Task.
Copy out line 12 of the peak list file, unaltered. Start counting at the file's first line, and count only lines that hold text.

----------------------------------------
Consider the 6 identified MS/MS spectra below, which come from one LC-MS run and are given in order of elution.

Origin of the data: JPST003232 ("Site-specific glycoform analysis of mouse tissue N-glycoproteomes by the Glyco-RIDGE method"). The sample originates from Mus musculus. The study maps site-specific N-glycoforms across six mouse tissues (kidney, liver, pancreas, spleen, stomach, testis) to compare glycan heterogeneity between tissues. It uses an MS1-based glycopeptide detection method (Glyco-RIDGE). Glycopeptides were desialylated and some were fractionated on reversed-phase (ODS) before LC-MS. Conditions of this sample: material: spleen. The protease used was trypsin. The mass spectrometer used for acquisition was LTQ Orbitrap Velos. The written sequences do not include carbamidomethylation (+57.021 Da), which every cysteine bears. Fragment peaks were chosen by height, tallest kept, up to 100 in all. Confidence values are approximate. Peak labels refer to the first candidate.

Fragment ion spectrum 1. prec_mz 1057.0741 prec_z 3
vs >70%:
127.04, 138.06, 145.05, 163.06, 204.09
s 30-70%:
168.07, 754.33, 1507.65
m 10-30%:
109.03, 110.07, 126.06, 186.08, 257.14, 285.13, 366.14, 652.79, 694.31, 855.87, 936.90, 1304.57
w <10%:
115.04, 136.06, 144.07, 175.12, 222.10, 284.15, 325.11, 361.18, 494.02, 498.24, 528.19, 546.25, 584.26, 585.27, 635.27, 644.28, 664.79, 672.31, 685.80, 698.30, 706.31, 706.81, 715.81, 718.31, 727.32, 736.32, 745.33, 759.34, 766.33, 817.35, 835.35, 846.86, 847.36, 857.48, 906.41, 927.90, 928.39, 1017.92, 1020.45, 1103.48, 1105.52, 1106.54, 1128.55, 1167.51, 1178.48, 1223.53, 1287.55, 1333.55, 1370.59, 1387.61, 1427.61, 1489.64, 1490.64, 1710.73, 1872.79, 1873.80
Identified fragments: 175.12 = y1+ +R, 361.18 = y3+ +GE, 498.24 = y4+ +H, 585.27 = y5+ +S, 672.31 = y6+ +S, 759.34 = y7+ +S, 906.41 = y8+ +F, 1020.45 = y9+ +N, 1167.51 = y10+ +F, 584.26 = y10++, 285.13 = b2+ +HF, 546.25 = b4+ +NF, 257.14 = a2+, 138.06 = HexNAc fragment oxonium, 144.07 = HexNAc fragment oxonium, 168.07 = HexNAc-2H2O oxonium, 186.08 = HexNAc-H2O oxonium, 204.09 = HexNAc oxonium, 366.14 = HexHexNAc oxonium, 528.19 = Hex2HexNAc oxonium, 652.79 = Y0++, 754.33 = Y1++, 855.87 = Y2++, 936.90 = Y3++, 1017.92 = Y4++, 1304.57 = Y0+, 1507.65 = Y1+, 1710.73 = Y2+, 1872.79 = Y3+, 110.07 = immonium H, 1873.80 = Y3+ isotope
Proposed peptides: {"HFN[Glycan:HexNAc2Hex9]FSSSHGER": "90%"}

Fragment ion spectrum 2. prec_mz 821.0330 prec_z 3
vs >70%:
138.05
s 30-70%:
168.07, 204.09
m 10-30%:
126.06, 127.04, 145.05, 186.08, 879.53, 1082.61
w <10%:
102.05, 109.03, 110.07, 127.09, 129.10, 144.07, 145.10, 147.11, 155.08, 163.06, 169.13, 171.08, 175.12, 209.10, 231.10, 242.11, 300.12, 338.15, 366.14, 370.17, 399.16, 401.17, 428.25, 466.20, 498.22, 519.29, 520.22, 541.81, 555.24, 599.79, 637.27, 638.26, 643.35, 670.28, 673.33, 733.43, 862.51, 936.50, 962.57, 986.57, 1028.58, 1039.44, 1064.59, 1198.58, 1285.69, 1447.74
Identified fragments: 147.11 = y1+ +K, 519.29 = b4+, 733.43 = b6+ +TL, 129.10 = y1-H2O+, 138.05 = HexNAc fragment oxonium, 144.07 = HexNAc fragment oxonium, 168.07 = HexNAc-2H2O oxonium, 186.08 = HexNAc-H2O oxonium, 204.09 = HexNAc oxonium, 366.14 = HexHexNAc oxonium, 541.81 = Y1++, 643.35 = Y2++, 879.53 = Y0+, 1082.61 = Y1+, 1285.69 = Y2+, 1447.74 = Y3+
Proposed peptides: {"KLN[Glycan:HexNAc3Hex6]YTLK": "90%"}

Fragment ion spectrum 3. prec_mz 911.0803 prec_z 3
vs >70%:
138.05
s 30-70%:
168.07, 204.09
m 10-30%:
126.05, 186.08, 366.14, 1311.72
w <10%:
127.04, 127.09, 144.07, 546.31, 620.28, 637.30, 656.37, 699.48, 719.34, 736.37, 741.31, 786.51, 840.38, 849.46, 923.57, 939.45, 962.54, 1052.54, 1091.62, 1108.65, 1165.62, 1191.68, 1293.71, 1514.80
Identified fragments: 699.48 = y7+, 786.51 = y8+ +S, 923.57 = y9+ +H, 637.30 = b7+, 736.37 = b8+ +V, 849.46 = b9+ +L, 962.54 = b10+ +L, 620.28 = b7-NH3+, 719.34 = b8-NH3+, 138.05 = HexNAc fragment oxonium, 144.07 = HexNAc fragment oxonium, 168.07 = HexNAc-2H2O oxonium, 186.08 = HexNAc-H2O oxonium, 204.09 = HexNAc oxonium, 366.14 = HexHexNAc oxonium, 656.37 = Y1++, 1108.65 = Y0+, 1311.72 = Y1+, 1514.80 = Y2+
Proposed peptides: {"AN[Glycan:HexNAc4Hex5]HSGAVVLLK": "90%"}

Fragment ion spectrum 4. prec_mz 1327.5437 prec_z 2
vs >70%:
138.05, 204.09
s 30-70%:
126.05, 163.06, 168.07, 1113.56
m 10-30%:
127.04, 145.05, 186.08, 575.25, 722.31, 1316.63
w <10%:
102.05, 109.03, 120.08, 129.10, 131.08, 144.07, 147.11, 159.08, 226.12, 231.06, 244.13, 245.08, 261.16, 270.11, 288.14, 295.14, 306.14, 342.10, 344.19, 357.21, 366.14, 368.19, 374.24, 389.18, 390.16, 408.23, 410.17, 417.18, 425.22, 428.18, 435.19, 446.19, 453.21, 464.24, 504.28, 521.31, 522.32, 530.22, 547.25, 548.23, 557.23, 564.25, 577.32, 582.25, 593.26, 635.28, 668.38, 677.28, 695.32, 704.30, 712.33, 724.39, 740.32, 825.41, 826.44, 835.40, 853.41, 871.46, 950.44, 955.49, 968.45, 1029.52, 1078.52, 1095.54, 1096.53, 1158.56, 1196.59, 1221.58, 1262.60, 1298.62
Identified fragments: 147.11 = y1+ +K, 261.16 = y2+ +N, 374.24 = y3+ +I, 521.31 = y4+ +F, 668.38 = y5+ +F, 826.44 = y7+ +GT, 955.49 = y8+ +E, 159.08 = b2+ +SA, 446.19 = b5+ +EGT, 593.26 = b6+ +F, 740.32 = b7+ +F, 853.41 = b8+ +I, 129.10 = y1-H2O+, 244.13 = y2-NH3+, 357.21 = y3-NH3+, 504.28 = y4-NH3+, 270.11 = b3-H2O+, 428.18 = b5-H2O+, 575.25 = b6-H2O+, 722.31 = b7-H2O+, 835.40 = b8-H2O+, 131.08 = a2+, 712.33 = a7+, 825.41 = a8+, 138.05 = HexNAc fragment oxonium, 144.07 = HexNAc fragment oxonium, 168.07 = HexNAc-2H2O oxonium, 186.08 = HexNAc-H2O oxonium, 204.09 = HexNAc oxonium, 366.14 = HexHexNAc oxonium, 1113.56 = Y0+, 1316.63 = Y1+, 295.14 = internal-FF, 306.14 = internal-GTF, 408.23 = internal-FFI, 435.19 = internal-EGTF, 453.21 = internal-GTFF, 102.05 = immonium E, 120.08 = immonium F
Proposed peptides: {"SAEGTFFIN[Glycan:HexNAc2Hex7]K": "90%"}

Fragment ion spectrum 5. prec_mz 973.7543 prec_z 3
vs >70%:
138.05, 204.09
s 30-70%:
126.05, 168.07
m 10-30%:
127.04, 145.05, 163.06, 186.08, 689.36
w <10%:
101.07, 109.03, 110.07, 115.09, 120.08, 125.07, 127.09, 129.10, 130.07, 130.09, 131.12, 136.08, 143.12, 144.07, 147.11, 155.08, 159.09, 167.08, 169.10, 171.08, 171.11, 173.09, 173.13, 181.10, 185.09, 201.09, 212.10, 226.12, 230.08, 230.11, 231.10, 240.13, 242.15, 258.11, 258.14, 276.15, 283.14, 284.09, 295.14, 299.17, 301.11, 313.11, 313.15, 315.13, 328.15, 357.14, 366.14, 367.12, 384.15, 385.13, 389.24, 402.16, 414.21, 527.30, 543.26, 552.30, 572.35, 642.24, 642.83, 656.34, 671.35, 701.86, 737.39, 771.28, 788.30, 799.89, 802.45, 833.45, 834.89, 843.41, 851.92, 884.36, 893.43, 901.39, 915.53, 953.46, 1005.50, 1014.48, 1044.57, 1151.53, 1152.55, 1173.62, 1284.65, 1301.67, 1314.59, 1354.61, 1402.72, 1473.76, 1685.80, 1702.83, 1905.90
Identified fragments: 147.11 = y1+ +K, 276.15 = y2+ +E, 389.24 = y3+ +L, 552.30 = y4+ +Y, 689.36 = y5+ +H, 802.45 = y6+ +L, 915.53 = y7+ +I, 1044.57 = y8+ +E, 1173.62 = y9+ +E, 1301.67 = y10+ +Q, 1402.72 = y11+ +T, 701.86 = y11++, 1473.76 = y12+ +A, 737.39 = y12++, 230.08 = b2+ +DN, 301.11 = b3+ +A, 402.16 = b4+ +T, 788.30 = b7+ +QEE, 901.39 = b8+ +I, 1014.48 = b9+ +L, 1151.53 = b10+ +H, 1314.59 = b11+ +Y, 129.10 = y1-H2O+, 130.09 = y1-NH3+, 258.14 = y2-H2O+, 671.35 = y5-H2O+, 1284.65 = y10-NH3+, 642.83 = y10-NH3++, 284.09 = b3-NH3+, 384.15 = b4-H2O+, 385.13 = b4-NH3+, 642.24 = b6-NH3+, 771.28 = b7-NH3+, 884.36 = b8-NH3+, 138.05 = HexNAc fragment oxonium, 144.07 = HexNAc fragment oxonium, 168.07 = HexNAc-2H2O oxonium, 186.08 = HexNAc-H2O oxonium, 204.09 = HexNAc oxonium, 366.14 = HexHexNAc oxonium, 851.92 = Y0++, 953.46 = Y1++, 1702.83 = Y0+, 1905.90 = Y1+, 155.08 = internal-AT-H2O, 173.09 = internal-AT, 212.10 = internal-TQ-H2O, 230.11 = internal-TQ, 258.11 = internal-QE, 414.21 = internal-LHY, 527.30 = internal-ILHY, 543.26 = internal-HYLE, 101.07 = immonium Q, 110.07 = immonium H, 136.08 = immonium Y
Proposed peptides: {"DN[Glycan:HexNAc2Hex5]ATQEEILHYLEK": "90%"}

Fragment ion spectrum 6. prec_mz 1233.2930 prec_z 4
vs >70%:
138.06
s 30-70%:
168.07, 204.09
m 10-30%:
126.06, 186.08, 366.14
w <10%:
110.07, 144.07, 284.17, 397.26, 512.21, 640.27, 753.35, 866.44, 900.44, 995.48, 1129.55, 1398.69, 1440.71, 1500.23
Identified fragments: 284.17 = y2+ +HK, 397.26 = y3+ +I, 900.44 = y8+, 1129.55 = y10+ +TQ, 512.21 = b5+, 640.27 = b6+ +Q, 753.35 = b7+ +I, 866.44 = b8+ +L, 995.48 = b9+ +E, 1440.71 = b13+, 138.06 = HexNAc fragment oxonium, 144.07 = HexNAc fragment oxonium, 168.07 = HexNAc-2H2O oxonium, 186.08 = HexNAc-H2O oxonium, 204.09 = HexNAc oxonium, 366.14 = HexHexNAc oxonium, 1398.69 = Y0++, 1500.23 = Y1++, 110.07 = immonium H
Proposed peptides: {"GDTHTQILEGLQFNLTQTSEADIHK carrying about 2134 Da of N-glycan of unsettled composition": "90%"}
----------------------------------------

Identified fragments: 175.12 = y1+ +R, 361.18 = y3+ +GE, 498.24 = y4+ +H, 585.27 = y5+ +S, 672.31 = y6+ +S, 759.34 = y7+ +S, 906.41 = y8+ +F, 1020.45 = y9+ +N, 1167.51 = y10+ +F, 584.26 = y10++, 285.13 = b2+ +HF, 546.25 = b4+ +NF, 257.14 = a2+, 138.06 = HexNAc fragment oxonium, 144.07 = HexNAc fragment oxonium, 168.07 = HexNAc-2H2O oxonium, 186.08 = HexNAc-H2O oxonium, 204.09 = HexNAc oxonium, 366.14 = HexHexNAc oxonium, 528.19 = Hex2HexNAc oxonium, 652.79 = Y0++, 754.33 = Y1++, 855.87 = Y2++, 936.90 = Y3++, 1017.92 = Y4++, 1304.57 = Y0+, 1507.65 = Y1+, 1710.73 = Y2+, 1872.79 = Y3+, 110.07 = immonium H, 1873.80 = Y3+ isotope